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Scattering of ashes from a plane

Old 16th Jul 2019, 19:19
  #21 (permalink)  
Join Date: Dec 2008
Location: Darwin
Posts: 174
Originally Posted by RatsoreA View Post
I wouldn’t mind being scattered from an airplane when my time comes...

I am against getting cremated though.
A bloke tried that in America a while ago, in a Q400 that he hijacked. I guess you could aim for a similar thing. Probably do it in a cheaper machine though if you can.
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Old 17th Jul 2019, 00:05
  #22 (permalink)  
Join Date: Apr 2008
Location: Sydney
Age: 58
Posts: 375
Get a piece of PVC pipe (100mm diameter, 300mm long) attach a handle to grip it with (cupboard door style will do). Use a couple of layers of masking tape to tape up one end, pour the ashes into the container. Run a length of thin nylon chord around the open end of the pipe and tape it around the outside rim leaving about 500mm length of it free. Now tape over the open end. The chord becomes the method of releasing the ashes. You’ll need to have the person holding the container have it well outside the aircraft before they pull the chord, also slow down - the slower the better. Depending on the aircraft type you could tape the container to a gear leg and run the chord into the aircraft. It’s worth doing a static test using sand to get the method right. I’ve done a number of these over the years. The first being in a Tiger Moth with me flying and my dad scattering the ashes - we learnt a LOT that day. I eventually used the pipe method to spread my dad’s ashes.
roundsounds is online now  
Old 17th Jul 2019, 02:14
  #23 (permalink)  
Join Date: Jul 2001
Location: Australia
Posts: 4,942
Originally Posted by muddergoose View Post
Get a garden hose, stick a small funnel in the end. Hang the funnel past the tail cone and duct tape the the hose to the fuselage. That should give you a vacuum then stick the hose end in the urn. That’ll do it. Don’t let anyone catch you.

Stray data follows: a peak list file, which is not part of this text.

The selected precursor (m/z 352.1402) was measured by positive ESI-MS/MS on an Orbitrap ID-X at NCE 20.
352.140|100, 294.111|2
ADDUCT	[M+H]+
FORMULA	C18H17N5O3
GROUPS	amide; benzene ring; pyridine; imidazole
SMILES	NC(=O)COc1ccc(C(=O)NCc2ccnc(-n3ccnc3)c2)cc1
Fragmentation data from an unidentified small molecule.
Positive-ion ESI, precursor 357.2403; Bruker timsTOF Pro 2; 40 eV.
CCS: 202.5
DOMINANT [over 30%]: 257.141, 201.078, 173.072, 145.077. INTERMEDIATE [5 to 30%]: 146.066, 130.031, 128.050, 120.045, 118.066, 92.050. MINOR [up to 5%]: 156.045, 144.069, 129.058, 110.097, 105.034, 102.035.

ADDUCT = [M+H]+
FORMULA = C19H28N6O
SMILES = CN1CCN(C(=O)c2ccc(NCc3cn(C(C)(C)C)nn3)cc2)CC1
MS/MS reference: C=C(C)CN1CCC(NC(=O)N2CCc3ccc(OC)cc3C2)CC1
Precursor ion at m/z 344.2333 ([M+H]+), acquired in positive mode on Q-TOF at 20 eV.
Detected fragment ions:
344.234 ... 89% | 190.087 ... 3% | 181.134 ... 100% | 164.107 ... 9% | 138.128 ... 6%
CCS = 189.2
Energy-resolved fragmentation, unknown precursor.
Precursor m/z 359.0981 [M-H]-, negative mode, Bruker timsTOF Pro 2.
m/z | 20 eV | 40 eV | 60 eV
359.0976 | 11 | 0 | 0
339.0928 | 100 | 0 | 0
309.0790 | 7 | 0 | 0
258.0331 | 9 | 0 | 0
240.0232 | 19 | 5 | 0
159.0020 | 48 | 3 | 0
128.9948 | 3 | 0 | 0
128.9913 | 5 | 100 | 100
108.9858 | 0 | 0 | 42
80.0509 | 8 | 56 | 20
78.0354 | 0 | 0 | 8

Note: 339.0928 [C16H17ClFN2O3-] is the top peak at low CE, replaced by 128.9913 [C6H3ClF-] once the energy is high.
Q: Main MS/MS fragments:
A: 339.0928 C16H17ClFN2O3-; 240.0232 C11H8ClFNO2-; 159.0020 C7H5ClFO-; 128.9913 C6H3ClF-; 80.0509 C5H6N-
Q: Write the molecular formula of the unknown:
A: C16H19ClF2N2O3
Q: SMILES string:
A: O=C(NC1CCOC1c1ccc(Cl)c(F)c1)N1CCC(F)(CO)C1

All with a Part 21 engineer's certificate, of course, with the necessary flight tests, and a supplement in the AFM to cover the operation of the modification.
Seriously, folks, any bits of poly pipe or whatever "out the window", be seriously careful and don't fumble it, could be embarrassing.
Tootle pip!!
LeadSled is offline  
Old 17th Jul 2019, 02:58
  #24 (permalink)  
Join Date: Jan 2003
Location: The Hot zone
Posts: 197
Easy. Done it already. Open container and cover with palm firmly. Hold it outside window and rearward. Remove hand. RIP Geoffrey T. O.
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Old 17th Jul 2019, 04:47
  #25 (permalink)  
Join Date: May 2001
Location: Vic Australia
Posts: 29
I haven’t posted under this name for many a long year (but I have under other names!) but I just had to tell this story.

As Airport Manager of a large GAAP airport in SE Australia I had to handle many “interesting” events. One day a Funeral Director walked in and asked if he could scatter some ashes on the airport. The gentleman in question was never a pilot but always loved aviation and his widow was keen on this appropriate gesture.So I agreed to take the funeral party to an isolated part of the airport, near the engine test cell, and I would escort them. No ASIC’s in those days.